The ‘Piercing Breach of a Border’: Irish Cinema as a Mediator of Modern Trauma

in Testimony and Trauma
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From the box office successes of Philomena and ’71 to lesser-known, but critically acclaimed works such as Calvary and Silent Grace, Irish cinema’s sustained interest in cultural and personal trauma indicates its popularity as a topic within both the Irish film industry and wider Irish society. Recent political, social, and legal changes have provided a new space in which the telling of stories on both a personal and societal level has become possible. Consequently, Irish cinema has become an important medium through which these previously marginalised and obscured voices may be heard. Engaging with Judith Herman’s theory that the emergence of stories requires a specific context, my chapter examines social, legal, and political history to establish why previously unheard voices began to emerge in the Republic of Ireland in the late 20th and early 21st centuries. Concentrating on The Magdalene Sisters (2002), Philomena (2013), and Calvary (2014), my chapter examines cinematic representations of those ‘othered’ and abjected by a society enabled by what James M. Smith terms ‘Ireland’s Architecture of Containment’: Magdalene Laundries, Mother and Baby Homes, Reformatory Schools, and Industrial Schools. This chapter explores how these representations enabled the disintegration of the division between the free self and the institutionalised other, and how this collapse triggered society’s realisation that it, too, was responsible for this trauma. Through close examination of pivotal scenes from pre-report films such The Magdalene Sisters (2002), directed by Peter Mullan, and post-report films such as Philomena (2013), directed by Stephen Frears,and Calvary (2014), directed by John Michael McDonagh, my chapter also examines how, if at all, Irish cinema has explored possible paths in the journey from traumatic rupture to reconciliation.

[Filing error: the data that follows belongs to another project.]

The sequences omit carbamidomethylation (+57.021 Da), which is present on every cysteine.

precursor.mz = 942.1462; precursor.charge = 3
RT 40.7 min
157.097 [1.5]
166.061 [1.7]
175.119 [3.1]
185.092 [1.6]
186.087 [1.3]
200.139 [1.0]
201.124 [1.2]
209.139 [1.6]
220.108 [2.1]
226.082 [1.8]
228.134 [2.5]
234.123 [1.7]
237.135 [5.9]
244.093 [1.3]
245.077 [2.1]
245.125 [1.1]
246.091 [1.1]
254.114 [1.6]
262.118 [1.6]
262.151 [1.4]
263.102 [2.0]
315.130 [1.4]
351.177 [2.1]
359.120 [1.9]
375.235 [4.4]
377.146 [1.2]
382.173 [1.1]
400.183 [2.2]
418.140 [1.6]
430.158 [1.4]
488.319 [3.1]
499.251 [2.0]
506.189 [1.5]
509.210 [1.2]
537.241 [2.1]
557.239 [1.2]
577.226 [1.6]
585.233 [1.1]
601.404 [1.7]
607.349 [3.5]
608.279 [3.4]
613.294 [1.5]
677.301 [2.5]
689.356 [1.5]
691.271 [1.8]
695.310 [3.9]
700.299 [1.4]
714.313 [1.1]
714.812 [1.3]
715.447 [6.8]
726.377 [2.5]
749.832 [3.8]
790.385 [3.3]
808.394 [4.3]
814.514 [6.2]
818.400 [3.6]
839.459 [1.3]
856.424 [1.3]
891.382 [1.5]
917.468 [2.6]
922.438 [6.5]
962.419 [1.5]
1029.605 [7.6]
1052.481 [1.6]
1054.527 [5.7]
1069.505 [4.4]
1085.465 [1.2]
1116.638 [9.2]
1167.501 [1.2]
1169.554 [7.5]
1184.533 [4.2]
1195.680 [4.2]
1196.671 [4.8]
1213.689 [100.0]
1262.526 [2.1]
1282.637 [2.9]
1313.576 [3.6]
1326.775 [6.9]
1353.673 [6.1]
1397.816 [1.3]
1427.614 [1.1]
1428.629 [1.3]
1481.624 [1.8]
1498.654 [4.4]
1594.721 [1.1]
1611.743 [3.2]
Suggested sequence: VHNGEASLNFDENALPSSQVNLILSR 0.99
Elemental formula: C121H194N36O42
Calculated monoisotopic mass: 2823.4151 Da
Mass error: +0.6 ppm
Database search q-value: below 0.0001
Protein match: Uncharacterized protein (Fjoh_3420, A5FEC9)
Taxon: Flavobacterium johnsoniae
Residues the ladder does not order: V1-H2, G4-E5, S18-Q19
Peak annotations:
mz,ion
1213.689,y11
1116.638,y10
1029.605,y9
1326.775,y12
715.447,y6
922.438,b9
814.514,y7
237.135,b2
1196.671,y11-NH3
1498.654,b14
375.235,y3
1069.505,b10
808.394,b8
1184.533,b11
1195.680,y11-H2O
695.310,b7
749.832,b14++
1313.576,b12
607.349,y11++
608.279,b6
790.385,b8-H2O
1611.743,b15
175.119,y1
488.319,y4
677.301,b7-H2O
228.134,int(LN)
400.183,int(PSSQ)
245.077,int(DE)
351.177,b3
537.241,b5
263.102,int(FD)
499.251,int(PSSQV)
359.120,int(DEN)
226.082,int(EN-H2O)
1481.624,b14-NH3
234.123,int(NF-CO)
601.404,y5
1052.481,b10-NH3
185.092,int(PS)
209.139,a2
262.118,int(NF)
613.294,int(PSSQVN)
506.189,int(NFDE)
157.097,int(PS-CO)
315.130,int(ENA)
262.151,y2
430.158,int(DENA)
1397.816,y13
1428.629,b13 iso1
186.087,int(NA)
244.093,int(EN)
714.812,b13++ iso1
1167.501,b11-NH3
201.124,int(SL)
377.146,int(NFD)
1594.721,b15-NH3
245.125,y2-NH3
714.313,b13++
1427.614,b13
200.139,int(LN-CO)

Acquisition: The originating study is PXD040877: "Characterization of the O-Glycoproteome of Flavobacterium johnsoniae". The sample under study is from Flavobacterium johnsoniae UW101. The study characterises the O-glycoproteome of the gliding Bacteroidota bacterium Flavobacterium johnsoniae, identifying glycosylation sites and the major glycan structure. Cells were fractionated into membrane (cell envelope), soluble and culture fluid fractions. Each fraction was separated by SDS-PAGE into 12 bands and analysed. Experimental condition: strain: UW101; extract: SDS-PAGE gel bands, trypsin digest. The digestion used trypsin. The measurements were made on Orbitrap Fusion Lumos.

Testimony and Trauma

Engaging Common Ground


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